‘Take This Hammer'--Capitol Record’s New Tune?

Has the Hammer fallen at Capitol Records?

Apparently so.

Oakland rapper Hammer and the label are reportedly severing their relationship amid rumors of financial troubles for the artist and his management team.

According to insiders, Hammer (real name: Stanley Kirk Burrell) has been released from a contract negotiated and signed after his second album, 1990’s “Please Hammer Don’t Hurt ‘Em,” sold more than 15 million copies worldwide. The pact reportedly included advances of $7 million.


But sales of Hammer’s next album, 1991’s “Too Legit to Quit,” dropped by more than 60%. At the same time, sources say, the performer became financially drained through such investments as a huge Northern California home, racehorses, his Bust-It label and management firm and a lavishly expensive concert tour that was a box-office disappointment.

“He traveled bigger than U2,” says one insider who requested anonymity. “Hammer had an income stream of $40 to $50 million, and he believed it would always flow. Unfortunately, the river dried up. It was a matter of poor business decisions.”

Hammer refused to comment on either his split with Capitol or an impending new deal, but he did answer charges of financial mismanagement, particularly at Bust-It.

“It’s no secret that Bust-It wasn’t making money,” he told Pop Eye. “But for five years I’ve invested over $6 million in my community through employment. There were times I could have pulled out of that situation because it wasn’t making money, but I stayed in there because I understand that when I’m employing a mother and a father, I’m feeding a family. If I had to do it again, I would still choose the people over making money and the bottom line, because I’ll always make money.”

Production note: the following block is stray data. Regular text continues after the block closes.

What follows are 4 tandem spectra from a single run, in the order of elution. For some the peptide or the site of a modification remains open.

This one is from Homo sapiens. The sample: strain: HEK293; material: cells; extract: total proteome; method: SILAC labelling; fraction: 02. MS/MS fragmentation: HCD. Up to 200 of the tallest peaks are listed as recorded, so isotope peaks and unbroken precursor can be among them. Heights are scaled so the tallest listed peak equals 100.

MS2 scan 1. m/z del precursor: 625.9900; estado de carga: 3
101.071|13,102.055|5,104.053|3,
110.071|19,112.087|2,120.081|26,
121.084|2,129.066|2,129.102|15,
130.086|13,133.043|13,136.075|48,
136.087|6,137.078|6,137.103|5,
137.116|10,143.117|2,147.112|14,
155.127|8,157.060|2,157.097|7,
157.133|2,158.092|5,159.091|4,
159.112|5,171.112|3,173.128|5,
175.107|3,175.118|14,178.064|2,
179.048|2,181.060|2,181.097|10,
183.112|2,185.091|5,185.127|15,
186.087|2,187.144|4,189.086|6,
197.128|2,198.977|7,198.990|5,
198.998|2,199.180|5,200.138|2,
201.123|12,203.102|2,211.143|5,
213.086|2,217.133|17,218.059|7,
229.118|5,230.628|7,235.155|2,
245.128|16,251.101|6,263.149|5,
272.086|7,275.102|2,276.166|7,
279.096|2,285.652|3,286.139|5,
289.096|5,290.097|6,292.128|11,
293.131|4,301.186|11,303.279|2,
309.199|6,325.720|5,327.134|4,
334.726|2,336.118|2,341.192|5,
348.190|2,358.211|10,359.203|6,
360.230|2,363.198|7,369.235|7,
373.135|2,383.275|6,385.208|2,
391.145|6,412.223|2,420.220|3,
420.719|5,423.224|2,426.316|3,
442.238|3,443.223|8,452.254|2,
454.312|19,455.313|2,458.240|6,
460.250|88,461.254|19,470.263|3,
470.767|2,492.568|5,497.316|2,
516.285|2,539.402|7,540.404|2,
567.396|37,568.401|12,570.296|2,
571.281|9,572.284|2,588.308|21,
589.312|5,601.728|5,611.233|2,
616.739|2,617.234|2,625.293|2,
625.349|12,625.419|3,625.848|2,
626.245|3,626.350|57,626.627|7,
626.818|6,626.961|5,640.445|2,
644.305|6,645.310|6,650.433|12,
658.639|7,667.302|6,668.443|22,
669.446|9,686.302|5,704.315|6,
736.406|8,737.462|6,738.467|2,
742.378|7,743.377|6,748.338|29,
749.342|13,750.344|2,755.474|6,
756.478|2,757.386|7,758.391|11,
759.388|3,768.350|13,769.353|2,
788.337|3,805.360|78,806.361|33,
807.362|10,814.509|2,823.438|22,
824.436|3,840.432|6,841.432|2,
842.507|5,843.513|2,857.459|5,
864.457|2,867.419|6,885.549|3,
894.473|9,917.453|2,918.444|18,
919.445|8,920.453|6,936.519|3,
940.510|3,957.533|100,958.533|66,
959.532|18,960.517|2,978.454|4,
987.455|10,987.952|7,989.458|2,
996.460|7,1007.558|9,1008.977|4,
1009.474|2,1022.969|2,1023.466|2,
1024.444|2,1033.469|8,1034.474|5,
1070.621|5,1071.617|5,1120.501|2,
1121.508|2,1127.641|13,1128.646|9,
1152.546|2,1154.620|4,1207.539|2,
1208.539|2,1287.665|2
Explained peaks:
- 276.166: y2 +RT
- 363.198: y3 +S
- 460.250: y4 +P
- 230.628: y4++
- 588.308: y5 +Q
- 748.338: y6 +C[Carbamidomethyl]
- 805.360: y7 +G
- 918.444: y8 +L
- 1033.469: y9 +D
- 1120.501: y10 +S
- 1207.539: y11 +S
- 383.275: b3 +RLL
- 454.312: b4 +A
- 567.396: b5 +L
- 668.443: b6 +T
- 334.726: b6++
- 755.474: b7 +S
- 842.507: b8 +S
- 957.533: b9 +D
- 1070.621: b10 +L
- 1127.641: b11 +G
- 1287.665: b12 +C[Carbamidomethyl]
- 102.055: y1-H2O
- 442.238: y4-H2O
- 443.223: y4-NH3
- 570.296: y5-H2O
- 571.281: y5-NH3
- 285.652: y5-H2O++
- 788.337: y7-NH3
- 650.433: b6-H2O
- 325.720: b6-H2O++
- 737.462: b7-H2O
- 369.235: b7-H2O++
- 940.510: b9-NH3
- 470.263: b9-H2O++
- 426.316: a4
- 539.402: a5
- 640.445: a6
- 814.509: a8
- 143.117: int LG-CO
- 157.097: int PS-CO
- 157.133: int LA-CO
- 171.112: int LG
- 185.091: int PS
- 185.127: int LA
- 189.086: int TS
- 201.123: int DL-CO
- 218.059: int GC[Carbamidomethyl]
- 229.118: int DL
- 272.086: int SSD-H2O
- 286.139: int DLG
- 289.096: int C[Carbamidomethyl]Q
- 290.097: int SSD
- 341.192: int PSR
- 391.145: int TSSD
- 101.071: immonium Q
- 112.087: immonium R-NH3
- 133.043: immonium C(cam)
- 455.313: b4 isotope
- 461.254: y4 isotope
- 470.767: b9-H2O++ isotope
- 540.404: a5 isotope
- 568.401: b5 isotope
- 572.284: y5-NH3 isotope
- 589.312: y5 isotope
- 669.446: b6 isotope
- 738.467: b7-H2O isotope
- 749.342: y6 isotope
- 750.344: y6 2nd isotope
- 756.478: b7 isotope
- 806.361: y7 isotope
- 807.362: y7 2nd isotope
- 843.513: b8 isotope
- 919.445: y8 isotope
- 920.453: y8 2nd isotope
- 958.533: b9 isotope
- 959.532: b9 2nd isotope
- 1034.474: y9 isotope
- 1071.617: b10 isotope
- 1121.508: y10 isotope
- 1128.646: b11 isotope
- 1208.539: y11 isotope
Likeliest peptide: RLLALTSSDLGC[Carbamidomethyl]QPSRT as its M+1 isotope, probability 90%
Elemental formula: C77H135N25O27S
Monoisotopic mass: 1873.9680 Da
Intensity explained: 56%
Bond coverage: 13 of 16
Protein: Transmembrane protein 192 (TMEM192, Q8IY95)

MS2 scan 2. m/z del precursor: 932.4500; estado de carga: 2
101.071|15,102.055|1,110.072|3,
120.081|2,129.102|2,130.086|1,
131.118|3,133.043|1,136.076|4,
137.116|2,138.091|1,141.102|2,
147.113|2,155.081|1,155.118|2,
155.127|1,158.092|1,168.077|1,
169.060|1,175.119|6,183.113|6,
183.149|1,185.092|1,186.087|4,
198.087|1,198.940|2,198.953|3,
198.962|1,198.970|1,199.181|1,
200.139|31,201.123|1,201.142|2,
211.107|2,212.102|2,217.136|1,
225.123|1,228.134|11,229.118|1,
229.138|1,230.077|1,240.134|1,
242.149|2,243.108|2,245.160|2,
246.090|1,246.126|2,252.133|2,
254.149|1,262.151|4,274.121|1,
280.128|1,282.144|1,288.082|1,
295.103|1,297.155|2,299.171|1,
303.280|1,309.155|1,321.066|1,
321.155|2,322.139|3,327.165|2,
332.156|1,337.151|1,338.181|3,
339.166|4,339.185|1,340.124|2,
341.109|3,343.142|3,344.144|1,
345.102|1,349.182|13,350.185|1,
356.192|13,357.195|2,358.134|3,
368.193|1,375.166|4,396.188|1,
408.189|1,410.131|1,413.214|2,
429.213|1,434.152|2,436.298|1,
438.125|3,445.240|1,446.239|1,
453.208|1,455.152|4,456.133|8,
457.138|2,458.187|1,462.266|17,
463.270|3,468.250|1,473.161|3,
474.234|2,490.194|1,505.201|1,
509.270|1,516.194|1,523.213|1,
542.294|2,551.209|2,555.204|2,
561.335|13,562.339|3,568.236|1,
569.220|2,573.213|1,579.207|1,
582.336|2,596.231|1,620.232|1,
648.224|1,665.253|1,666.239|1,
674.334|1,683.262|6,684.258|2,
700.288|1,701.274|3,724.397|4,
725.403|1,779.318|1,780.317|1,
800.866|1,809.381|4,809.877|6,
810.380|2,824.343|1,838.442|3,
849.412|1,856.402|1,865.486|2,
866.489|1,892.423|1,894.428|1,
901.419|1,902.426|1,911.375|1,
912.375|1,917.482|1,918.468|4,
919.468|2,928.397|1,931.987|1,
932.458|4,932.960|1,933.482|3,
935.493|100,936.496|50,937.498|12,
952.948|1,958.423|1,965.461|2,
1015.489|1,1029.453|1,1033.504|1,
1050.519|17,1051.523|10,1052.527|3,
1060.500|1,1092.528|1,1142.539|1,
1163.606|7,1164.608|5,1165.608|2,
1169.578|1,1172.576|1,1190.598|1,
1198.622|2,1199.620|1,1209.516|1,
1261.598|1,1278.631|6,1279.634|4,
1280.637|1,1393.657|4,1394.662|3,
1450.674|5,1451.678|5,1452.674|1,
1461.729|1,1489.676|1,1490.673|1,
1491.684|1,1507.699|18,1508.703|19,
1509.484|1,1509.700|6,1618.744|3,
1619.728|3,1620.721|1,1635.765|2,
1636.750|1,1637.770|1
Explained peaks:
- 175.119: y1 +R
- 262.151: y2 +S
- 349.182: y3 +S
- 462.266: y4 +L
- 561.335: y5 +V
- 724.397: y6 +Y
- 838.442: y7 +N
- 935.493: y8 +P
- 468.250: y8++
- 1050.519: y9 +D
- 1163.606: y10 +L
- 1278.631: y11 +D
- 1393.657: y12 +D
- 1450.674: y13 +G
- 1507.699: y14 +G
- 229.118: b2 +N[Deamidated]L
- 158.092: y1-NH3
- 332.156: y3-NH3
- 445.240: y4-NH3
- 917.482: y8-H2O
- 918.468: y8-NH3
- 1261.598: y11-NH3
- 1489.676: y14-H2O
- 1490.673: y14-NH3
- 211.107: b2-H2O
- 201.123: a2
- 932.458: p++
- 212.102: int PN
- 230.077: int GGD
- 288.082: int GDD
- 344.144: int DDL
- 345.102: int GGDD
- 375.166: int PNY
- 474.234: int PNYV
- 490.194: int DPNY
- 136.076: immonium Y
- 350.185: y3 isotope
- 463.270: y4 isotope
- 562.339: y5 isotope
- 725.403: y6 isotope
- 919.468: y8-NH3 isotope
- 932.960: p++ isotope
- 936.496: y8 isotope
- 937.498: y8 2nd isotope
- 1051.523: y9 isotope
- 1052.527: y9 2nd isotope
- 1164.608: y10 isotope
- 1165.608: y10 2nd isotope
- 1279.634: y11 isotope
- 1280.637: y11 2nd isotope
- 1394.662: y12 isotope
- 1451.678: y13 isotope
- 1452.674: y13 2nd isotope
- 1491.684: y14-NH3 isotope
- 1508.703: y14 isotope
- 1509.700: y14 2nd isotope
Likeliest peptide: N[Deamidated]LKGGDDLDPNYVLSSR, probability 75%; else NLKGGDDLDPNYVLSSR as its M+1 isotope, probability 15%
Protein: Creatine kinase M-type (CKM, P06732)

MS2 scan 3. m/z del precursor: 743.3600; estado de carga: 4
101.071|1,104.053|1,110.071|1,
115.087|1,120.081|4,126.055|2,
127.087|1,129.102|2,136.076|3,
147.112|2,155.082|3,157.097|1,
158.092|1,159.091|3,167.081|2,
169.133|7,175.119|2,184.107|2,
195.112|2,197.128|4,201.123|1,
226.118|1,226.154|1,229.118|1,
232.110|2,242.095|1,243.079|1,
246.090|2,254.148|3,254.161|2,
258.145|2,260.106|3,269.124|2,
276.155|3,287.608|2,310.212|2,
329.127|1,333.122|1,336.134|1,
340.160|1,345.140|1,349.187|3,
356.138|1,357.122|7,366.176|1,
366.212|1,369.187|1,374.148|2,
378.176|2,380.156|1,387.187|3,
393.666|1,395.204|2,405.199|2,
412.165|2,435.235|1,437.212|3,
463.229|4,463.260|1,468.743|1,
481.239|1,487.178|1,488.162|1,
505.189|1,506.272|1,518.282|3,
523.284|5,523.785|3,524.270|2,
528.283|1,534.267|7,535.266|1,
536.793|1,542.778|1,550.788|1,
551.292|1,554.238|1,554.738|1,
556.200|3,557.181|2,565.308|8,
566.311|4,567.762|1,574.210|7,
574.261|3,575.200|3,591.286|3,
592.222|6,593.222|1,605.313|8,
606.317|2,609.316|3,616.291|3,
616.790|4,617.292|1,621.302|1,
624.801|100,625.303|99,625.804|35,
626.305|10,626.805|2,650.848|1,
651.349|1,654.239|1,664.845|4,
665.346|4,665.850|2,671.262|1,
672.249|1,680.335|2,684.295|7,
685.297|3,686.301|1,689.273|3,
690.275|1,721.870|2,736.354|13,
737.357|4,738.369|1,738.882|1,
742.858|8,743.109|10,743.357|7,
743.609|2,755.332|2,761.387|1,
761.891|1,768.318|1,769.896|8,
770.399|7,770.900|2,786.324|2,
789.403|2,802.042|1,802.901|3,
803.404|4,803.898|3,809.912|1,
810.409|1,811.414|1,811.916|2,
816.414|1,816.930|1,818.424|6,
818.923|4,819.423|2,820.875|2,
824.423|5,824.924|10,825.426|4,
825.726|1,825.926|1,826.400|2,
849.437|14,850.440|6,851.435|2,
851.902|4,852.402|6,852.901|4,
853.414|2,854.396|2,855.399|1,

Though a Capitol spokesman had no comment on the matter, sources say new Capitol President Gary Gersh held a series of meetings with Hammer and his manager-brother Louis Burrell, with both parties agreeing that Hammer should begin shopping for a new home.

“Gary didn’t want Hammer and Hammer didn’t want Gary,” said a source close to the deal.

Louis Burrell also had no comment on the situation.

Industry executives speculate that Hammer is now a “restricted free agent,” meaning Capitol will receive a payout from any new deal the rapper strikes.


Sources say the rapper is looking for a three- or four-album deal in the $20-$25-million range, a price some see as too high for his current perceived market value. Many expect that asking price to drop as the shopping process continues, but at least one executive thinks some label will bite.

“He’s a talented artist who’s proven he can sell records,” the executive says. “Someone’s going to roll the dice.”